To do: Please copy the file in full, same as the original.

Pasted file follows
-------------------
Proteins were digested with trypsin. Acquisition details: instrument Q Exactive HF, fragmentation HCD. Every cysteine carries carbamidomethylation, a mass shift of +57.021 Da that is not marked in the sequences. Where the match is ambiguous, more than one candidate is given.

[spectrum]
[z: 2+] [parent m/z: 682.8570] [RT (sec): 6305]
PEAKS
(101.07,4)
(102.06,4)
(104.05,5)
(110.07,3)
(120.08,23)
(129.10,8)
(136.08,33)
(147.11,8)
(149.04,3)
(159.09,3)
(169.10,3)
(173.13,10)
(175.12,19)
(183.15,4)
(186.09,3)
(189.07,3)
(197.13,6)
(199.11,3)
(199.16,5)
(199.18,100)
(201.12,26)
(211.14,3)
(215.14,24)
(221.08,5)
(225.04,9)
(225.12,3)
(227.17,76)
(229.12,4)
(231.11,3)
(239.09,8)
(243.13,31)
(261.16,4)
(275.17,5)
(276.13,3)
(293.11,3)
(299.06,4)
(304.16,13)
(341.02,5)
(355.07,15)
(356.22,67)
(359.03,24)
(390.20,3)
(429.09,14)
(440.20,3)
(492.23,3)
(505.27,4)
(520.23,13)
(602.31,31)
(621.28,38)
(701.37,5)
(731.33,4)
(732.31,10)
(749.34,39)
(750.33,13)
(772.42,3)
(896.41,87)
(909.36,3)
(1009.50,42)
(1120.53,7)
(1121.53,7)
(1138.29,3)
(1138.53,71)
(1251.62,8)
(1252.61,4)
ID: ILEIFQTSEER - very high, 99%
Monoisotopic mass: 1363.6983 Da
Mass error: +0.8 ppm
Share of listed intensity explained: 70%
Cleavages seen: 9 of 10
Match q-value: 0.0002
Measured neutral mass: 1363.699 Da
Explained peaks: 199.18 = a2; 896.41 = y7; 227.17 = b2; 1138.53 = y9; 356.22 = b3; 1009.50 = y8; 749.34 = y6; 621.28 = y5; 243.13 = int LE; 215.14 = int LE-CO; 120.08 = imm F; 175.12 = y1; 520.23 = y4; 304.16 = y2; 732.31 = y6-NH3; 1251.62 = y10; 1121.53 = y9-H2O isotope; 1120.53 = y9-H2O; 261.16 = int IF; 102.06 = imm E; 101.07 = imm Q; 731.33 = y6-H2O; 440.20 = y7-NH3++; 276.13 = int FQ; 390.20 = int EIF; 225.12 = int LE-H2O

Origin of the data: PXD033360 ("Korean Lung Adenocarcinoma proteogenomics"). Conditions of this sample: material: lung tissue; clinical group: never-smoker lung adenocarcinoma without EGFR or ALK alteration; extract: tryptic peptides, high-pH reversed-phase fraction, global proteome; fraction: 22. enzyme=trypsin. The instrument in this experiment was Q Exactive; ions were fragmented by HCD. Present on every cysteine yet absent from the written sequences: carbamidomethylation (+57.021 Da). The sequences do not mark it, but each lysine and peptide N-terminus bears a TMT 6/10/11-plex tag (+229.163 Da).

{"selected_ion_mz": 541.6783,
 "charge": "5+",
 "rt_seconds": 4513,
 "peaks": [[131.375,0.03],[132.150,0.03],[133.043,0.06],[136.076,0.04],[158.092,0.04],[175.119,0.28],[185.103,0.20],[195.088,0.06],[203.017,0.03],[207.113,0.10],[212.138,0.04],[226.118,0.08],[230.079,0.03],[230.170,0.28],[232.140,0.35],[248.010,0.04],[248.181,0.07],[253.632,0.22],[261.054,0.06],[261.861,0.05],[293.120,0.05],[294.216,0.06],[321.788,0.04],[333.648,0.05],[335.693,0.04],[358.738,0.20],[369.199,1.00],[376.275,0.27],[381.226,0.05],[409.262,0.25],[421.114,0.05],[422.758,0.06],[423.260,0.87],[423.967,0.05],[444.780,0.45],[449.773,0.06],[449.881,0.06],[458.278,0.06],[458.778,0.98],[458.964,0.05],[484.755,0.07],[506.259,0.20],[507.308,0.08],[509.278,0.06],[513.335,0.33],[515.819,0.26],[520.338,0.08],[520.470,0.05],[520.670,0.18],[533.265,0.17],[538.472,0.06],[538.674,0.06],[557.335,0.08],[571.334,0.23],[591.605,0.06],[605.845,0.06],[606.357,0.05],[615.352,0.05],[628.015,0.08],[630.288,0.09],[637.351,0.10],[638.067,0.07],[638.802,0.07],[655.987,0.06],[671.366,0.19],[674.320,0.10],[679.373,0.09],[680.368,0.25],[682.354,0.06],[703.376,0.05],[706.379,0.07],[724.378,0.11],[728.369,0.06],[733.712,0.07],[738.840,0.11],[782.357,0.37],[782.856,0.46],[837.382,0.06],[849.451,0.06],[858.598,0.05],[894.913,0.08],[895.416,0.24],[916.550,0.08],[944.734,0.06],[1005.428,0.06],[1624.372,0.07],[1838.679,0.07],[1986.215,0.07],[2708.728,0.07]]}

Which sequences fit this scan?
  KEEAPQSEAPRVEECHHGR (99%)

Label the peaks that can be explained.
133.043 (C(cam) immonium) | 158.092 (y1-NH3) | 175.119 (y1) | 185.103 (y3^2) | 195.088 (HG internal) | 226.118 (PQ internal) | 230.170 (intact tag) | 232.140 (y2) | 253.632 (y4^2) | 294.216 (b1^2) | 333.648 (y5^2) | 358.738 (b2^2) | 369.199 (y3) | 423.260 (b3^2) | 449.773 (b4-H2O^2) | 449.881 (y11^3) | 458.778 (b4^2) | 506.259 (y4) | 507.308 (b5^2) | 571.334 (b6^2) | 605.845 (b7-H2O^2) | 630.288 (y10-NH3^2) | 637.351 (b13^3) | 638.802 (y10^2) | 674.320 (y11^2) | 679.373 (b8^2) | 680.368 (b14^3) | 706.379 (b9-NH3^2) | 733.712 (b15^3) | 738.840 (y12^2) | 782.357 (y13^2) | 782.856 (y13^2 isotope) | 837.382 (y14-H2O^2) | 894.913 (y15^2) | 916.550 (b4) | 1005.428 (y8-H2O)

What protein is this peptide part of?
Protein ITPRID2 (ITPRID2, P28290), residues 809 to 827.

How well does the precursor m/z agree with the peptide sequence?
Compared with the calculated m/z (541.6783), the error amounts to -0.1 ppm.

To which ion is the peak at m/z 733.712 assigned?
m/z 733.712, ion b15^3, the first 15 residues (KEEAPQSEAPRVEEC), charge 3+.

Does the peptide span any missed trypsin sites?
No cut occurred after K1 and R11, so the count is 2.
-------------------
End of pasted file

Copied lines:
Proteins were digested with trypsin. Acquisition details: instrument Q Exactive HF, fragmentation HCD. Every cysteine carries carbamidomethylation, a mass shift of +57.021 Da that is not marked in the sequences. Where the match is ambiguous, more than one candidate is given.

[spectrum]
[z: 2+] [parent m/z: 682.8570] [RT (sec): 6305]
PEAKS
(101.07,4)
(102.06,4)
(104.05,5)
(110.07,3)
(120.08,23)
(129.10,8)
(136.08,33)
(147.11,8)
(149.04,3)
(159.09,3)
(169.10,3)
(173.13,10)
(175.12,19)
(183.15,4)
(186.09,3)
(189.07,3)
(197.13,6)
(199.11,3)
(199.16,5)
(199.18,100)
(201.12,26)
(211.14,3)
(215.14,24)
(221.08,5)
(225.04,9)
(225.12,3)
(227.17,76)
(229.12,4)
(231.11,3)
(239.09,8)
(243.13,31)
(261.16,4)
(275.17,5)
(276.13,3)
(293.11,3)
(299.06,4)
(304.16,13)
(341.02,5)
(355.07,15)
(356.22,67)
(359.03,24)
(390.20,3)
(429.09,14)
(440.20,3)
(492.23,3)
(505.27,4)
(520.23,13)
(602.31,31)
(621.28,38)
(701.37,5)
(731.33,4)
(732.31,10)
(749.34,39)
(750.33,13)
(772.42,3)
(896.41,87)
(909.36,3)
(1009.50,42)
(1120.53,7)
(1121.53,7)
(1138.29,3)
(1138.53,71)
(1251.62,8)
(1252.61,4)
ID: ILEIFQTSEER - very high, 99%
Monoisotopic mass: 1363.6983 Da
Mass error: +0.8 ppm
Share of listed intensity explained: 70%
Cleavages seen: 9 of 10
Match q-value: 0.0002
Measured neutral mass: 1363.699 Da
Explained peaks: 199.18 = a2; 896.41 = y7; 227.17 = b2; 1138.53 = y9; 356.22 = b3; 1009.50 = y8; 749.34 = y6; 621.28 = y5; 243.13 = int LE; 215.14 = int LE-CO; 120.08 = imm F; 175.12 = y1; 520.23 = y4; 304.16 = y2; 732.31 = y6-NH3; 1251.62 = y10; 1121.53 = y9-H2O isotope; 1120.53 = y9-H2O; 261.16 = int IF; 102.06 = imm E; 101.07 = imm Q; 731.33 = y6-H2O; 440.20 = y7-NH3++; 276.13 = int FQ; 390.20 = int EIF; 225.12 = int LE-H2O

Origin of the data: PXD033360 ("Korean Lung Adenocarcinoma proteogenomics"). Conditions of this sample: material: lung tissue; clinical group: never-smoker lung adenocarcinoma without EGFR or ALK alteration; extract: tryptic peptides, high-pH reversed-phase fraction, global proteome; fraction: 22. enzyme=trypsin. The instrument in this experiment was Q Exactive; ions were fragmented by HCD. Present on every cysteine yet absent from the written sequences: carbamidomethylation (+57.021 Da). The sequences do not mark it, but each lysine and peptide N-terminus bears a TMT 6/10/11-plex tag (+229.163 Da).

{"selected_ion_mz": 541.6783,
 "charge": "5+",
 "rt_seconds": 4513,
 "peaks": [[131.375,0.03],[132.150,0.03],[133.043,0.06],[136.076,0.04],[158.092,0.04],[175.119,0.28],[185.103,0.20],[195.088,0.06],[203.017,0.03],[207.113,0.10],[212.138,0.04],[226.118,0.08],[230.079,0.03],[230.170,0.28],[232.140,0.35],[248.010,0.04],[248.181,0.07],[253.632,0.22],[261.054,0.06],[261.861,0.05],[293.120,0.05],[294.216,0.06],[321.788,0.04],[333.648,0.05],[335.693,0.04],[358.738,0.20],[369.199,1.00],[376.275,0.27],[381.226,0.05],[409.262,0.25],[421.114,0.05],[422.758,0.06],[423.260,0.87],[423.967,0.05],[444.780,0.45],[449.773,0.06],[449.881,0.06],[458.278,0.06],[458.778,0.98],[458.964,0.05],[484.755,0.07],[506.259,0.20],[507.308,0.08],[509.278,0.06],[513.335,0.33],[515.819,0.26],[520.338,0.08],[520.470,0.05],[520.670,0.18],[533.265,0.17],[538.472,0.06],[538.674,0.06],[557.335,0.08],[571.334,0.23],[591.605,0.06],[605.845,0.06],[606.357,0.05],[615.352,0.05],[628.015,0.08],[630.288,0.09],[637.351,0.10],[638.067,0.07],[638.802,0.07],[655.987,0.06],[671.366,0.19],[674.320,0.10],[679.373,0.09],[680.368,0.25],[682.354,0.06],[703.376,0.05],[706.379,0.07],[724.378,0.11],[728.369,0.06],[733.712,0.07],[738.840,0.11],[782.357,0.37],[782.856,0.46],[837.382,0.06],[849.451,0.06],[858.598,0.05],[894.913,0.08],[895.416,0.24],[916.550,0.08],[944.734,0.06],[1005.428,0.06],[1624.372,0.07],[1838.679,0.07],[1986.215,0.07],[2708.728,0.07]]}

Which sequences fit this scan?
  KEEAPQSEAPRVEECHHGR (99%)

Label the peaks that can be explained.
133.043 (C(cam) immonium) | 158.092 (y1-NH3) | 175.119 (y1) | 185.103 (y3^2) | 195.088 (HG internal) | 226.118 (PQ internal) | 230.170 (intact tag) | 232.140 (y2) | 253.632 (y4^2) | 294.216 (b1^2) | 333.648 (y5^2) | 358.738 (b2^2) | 369.199 (y3) | 423.260 (b3^2) | 449.773 (b4-H2O^2) | 449.881 (y11^3) | 458.778 (b4^2) | 506.259 (y4) | 507.308 (b5^2) | 571.334 (b6^2) | 605.845 (b7-H2O^2) | 630.288 (y10-NH3^2) | 637.351 (b13^3) | 638.802 (y10^2) | 674.320 (y11^2) | 679.373 (b8^2) | 680.368 (b14^3) | 706.379 (b9-NH3^2) | 733.712 (b15^3) | 738.840 (y12^2) | 782.357 (y13^2) | 782.856 (y13^2 isotope) | 837.382 (y14-H2O^2) | 894.913 (y15^2) | 916.550 (b4) | 1005.428 (y8-H2O)

What protein is this peptide part of?
Protein ITPRID2 (ITPRID2, P28290), residues 809 to 827.

How well does the precursor m/z agree with the peptide sequence?
Compared with the calculated m/z (541.6783), the error amounts to -0.1 ppm.

To which ion is the peak at m/z 733.712 assigned?
m/z 733.712, ion b15^3, the first 15 residues (KEEAPQSEAPRVEEC), charge 3+.

Does the peptide span any missed trypsin sites?
No cut occurred after K1 and R11, so the count is 2.